Sometimes when words are borrowed in other languages there are changes in letter sounds and even loss in certain letters. Perhaps ‘ton’ or ‘tons’ evolved into ‘to’/’tun’ and ‘tons’/’tuns’ with a possible loss of the letter n it would become ‘to’/’tu’ and ‘tos’/’tus’.

    In other posts like “Irish Stone Circles Date from 2000 BC to 1100 BC” I have reconstructed the word Atlantis in the Gaelic language.
    àitlanntìr is one of the Gaelic reconstructions of a possible origin for the word Atlantis yet it is in fact grammatically in the wrong word order. In Gaelic it would be Tìr àit lann. Tìr similar to Terra meaning land.

    Tír na nÓg = (Land of the Young)
    Tír na hÓige = (Land of Youth)
    Tír Tairngire = (Land of Promise/Promised Land)
    Tír fo Thuinn = (Land under the Wave)
    Terra Nova = (new land; literally “land new”).

    I have proposed that the Indo-Aryan Dhivehi word atholhu meaning “atoll” ;which is a ring shaped island or to be more precise a ring shaped coral reef; is probably adopted into the Greek language (or perhaps another Mediterranean language).
    Further more I have also mentioned that the word atholhu was first recorded in English in 1625 as atollon. Hypthetically the word atollon could have exsisted perhaps in a different form far before Its first recorded use in English in 1625.

    When the following words atollon and ton are combined it becomes atollonton meaning “mountain atoll”, “hill atoll”/”mountain (or hill) in an atoll (ring shaped coral reef)” alternatively meaning “fort in an atoll” / “fortified town in an atoll”.
    In plural form it would be atollontona or atollontons. With the loss of the letter ‘n’ the combined words become atollontos and with the letter change from ‘o’ to ‘u’ the word becomes atollontus.

    Could it be that the true origin of the name Atlantis is Atholhu Tus / Atollontus “Mountain/s or Fortified town/s (City) in an atoll/ring shaped coral reef”?


    Richard, Amazing petroglyphs connections you have found for at least 4 areas of the Earth! Makes me believe more everyday in an ancient Sea fairing peoples that built their ports in concentric circles…Copper/Bronze age Native Americans. Comet strikes seem to have affected the 10,000 BC time period for Eastern North America. Some of those peoples (Indo-Asians) perhaps made their way all the way to Western China:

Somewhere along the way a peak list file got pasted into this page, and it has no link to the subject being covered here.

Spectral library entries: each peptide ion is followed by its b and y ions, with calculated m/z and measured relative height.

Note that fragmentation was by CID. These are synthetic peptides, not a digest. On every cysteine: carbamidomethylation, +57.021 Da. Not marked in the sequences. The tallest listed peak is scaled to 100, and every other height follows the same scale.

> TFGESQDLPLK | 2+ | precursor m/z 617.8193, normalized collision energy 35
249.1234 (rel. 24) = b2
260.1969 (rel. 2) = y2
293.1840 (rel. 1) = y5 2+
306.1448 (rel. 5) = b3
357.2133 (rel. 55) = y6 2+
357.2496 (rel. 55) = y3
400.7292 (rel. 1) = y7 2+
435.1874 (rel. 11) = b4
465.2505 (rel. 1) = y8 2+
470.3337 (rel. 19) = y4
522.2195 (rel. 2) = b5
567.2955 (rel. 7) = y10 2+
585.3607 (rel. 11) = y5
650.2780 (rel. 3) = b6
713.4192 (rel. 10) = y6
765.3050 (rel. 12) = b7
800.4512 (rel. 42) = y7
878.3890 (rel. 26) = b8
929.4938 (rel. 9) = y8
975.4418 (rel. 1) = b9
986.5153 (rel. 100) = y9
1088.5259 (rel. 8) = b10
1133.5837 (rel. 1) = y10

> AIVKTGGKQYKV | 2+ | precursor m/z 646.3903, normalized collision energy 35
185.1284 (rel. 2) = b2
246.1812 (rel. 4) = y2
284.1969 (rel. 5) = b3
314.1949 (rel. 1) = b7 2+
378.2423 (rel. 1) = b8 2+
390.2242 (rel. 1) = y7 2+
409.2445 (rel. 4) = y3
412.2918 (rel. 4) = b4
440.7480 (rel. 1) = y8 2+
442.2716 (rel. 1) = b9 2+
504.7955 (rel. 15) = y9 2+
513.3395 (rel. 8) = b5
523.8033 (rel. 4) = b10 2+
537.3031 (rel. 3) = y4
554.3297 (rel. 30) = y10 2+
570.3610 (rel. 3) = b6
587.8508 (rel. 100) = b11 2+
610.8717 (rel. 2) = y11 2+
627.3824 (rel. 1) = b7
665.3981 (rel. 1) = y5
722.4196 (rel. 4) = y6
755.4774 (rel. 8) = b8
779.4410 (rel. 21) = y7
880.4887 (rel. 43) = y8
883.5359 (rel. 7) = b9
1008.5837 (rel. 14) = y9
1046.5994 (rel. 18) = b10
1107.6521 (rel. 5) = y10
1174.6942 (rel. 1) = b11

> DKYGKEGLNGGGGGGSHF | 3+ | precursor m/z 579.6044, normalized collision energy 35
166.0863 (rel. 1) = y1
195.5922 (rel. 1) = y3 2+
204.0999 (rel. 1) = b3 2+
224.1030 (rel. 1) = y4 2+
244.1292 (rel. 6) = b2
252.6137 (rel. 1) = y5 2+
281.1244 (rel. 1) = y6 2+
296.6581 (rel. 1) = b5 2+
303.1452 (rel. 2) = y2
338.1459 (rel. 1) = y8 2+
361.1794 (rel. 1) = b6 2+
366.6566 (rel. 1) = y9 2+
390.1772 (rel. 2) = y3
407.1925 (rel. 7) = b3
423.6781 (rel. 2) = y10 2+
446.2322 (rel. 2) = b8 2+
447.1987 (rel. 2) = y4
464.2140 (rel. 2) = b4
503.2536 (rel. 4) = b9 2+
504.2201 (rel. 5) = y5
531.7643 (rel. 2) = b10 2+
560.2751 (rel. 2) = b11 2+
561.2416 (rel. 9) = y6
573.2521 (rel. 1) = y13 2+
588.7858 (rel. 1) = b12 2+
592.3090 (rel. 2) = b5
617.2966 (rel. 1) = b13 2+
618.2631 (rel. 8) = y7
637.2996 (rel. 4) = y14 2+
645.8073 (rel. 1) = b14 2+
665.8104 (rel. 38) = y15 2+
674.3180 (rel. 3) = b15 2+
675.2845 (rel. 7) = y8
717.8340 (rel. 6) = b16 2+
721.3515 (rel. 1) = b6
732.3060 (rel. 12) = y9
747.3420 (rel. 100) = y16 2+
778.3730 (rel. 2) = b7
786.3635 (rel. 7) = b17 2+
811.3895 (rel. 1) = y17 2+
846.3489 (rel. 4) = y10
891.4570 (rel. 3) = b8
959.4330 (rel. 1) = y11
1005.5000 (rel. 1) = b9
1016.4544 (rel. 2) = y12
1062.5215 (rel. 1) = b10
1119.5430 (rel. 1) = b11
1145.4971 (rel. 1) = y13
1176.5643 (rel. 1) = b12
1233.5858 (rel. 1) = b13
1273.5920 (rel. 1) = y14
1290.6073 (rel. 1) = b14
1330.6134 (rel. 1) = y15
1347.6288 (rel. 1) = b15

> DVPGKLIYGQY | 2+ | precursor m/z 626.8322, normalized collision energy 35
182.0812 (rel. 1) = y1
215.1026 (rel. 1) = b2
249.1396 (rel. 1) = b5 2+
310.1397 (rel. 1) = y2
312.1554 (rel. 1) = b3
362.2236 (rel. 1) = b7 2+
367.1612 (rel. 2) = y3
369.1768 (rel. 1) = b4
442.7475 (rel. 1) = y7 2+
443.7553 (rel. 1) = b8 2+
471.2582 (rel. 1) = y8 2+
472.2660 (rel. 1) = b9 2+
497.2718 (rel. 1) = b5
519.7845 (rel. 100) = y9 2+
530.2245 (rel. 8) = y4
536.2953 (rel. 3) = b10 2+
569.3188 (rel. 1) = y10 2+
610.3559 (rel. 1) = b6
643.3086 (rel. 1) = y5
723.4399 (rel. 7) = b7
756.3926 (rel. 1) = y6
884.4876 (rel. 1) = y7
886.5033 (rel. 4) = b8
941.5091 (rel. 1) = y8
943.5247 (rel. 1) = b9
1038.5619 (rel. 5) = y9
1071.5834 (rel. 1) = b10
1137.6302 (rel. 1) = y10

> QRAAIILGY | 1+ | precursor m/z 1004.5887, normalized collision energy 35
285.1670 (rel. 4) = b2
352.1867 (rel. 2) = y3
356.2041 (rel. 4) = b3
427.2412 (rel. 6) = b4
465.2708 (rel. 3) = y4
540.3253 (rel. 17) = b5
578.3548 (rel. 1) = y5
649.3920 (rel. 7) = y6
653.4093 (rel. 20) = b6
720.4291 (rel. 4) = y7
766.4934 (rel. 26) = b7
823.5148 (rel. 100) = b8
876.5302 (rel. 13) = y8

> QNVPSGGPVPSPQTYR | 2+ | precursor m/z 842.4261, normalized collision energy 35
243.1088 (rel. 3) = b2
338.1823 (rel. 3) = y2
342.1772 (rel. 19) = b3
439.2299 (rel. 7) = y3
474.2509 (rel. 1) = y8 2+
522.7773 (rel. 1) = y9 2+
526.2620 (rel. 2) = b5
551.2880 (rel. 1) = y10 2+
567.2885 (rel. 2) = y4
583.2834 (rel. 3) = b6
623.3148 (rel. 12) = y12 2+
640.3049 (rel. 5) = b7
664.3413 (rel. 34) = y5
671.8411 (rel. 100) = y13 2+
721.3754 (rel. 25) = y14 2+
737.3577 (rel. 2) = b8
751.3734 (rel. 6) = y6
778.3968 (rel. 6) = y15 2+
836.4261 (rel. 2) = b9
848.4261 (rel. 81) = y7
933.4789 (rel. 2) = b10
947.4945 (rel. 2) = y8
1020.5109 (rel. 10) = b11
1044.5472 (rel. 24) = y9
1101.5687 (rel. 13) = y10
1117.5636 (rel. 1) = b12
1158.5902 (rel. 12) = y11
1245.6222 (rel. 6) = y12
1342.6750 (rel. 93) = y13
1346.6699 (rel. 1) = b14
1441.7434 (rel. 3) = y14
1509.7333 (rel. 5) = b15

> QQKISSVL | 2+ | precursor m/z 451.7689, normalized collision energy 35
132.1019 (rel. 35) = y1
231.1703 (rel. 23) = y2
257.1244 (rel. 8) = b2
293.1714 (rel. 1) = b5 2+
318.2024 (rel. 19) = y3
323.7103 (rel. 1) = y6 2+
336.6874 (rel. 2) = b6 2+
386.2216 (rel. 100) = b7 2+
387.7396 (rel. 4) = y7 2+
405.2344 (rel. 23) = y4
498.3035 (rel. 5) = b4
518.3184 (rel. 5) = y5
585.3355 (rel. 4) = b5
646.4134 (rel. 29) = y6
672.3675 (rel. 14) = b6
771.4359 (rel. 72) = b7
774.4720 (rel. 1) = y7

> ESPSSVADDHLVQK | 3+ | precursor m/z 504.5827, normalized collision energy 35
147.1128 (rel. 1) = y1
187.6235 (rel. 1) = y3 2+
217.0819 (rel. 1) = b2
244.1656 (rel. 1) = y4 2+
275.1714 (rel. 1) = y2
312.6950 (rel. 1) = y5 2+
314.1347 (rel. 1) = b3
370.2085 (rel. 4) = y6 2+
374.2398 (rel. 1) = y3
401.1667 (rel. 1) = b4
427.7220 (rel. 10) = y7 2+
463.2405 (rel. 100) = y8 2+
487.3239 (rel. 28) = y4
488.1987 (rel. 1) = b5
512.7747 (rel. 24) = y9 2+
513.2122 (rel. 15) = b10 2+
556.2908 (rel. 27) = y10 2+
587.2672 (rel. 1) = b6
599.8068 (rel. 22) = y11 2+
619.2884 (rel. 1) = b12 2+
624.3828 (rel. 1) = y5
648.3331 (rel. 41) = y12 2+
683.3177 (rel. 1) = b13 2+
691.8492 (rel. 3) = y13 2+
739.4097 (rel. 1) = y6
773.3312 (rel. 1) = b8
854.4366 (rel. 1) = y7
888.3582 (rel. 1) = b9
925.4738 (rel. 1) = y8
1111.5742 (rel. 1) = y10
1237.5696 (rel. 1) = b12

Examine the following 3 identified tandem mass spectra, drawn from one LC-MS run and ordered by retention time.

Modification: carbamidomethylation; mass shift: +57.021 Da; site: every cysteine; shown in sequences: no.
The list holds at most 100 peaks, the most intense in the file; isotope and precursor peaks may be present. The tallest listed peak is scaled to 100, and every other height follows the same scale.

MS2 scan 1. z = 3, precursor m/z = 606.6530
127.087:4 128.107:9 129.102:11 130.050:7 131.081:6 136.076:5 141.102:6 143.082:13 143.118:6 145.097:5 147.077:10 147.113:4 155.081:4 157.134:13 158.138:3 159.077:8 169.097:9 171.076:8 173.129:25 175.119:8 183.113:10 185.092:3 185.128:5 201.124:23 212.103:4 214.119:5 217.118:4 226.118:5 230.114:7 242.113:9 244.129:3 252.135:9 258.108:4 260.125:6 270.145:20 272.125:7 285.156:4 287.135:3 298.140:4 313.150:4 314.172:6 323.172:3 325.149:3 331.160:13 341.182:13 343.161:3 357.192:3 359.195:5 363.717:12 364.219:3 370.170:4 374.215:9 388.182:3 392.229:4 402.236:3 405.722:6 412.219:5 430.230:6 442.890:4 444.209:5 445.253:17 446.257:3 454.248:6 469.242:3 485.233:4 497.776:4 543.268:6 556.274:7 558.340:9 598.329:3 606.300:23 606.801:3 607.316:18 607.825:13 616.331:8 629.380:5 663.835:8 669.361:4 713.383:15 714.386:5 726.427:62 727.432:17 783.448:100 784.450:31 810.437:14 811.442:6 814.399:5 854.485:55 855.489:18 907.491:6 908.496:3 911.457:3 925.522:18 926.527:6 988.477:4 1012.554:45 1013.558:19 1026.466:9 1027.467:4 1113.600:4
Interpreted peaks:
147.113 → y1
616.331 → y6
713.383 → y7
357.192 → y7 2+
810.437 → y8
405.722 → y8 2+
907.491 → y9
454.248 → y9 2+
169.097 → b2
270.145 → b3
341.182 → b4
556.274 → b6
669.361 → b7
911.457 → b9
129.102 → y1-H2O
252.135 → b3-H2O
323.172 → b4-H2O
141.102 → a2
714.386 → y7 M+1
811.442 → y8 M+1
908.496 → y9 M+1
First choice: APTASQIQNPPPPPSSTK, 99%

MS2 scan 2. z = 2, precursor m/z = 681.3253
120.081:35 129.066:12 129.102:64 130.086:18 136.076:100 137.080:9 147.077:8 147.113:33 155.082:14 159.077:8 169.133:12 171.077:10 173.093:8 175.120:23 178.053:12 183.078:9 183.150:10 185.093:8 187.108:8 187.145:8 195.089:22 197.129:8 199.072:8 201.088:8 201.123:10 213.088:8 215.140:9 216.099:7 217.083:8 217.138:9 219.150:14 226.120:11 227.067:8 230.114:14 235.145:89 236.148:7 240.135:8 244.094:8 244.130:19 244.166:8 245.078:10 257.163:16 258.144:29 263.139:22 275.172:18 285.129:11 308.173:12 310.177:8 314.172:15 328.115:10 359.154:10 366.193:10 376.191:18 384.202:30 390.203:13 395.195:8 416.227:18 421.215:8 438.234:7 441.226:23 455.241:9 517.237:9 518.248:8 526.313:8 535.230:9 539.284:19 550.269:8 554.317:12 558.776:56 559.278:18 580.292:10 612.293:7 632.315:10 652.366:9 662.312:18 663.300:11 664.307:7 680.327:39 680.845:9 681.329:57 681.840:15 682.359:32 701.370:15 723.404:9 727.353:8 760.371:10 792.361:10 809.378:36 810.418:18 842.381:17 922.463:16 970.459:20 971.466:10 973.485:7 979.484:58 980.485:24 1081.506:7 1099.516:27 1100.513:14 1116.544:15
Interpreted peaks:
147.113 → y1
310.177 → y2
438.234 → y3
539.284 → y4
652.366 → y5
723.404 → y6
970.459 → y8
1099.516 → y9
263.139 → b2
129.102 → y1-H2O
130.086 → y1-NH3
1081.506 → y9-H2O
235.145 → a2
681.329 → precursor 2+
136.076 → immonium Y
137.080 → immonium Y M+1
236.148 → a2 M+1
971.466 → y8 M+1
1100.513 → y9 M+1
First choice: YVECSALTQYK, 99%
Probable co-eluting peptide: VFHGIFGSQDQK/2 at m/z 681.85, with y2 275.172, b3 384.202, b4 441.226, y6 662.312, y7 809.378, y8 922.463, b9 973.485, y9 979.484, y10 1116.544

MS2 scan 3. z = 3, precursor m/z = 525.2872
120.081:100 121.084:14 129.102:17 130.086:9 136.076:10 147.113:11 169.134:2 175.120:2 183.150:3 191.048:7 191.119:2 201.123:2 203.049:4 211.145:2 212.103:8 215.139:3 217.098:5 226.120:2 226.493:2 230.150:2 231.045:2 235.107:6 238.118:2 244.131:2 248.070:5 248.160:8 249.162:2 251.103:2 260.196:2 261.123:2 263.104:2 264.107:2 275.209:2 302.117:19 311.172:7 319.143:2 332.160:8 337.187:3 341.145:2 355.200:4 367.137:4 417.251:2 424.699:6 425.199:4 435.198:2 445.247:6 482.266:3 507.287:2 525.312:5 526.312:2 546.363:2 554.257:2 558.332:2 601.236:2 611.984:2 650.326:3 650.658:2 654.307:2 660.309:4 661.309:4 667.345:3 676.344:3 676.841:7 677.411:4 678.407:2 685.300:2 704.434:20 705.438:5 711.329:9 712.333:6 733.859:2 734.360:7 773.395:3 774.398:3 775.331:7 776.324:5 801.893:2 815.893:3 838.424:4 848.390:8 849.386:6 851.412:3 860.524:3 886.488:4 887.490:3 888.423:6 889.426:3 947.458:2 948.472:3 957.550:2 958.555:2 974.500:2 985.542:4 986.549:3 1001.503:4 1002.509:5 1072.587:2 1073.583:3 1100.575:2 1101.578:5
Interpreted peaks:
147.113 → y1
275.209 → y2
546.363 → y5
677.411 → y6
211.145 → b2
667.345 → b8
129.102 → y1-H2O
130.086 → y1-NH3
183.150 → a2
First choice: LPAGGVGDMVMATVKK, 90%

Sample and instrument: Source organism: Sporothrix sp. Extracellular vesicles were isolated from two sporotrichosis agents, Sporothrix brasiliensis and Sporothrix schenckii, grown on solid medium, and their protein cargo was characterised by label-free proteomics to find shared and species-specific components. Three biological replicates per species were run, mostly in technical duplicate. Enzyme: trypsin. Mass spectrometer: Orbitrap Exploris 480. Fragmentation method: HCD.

Richard I live in the small town of Ellijay Georgia. I have a wife who is a quarter Native American. I used to say quarter Cherokee until I started reading some of your articles. My father-in-law had a bass rock collection. And told me stories of some of his Rock hunting Adventures in late 70s early 80s. He passed 3 years ago and now I have inherited a rock collection. I would really like to be able to send you some pictures of some of these stones. A certain number of stones came from underneath the waterfall Northwest of the town of Ellijay. He and I assumed that these rocks were hidden from European settlers but then it comes into question why would they hide the rocks from the white men. It’s been a puzzle for me to say the least. How do you really like to get your thoughts on this matter and you can send me an email at the corresponding address

    • Jerry, so many ethnic groups have lived in the Ellijay-Cartacay Valleys, there is no telling what ceremony was involved with placing rocks behind the waterfalls. There is a lot of evidence that the people living there during the latter part of the Colonial Period were a mixture of many peoples that included runaway African slaves, Spanish-Portuguese-Sephardic gold miners, the mixed-blood offspring of miners and Native women and remnants of almost extinct South Carolina tribes. Did you read the article I wrote on the man remembered as White Path, who lived near the confluence of Cherry Log Creek and the river? He was NOT the same person as the Cherokee named White Path, who lived in Kentucky. All the official stories in Georgia and the White Path cabin in Gainesville, mixed up the two men. Ellijay’s White Path was basically a white man from northeastern North Carolina, with a little bit of Native blood. He was a Quaker missionary. Most of his neighbors were African-Americans. Neither he or any of his children went on the Trail of Tears. After the Cherokee Removal, they called themselves white and continued to live in the former Cherokee lands.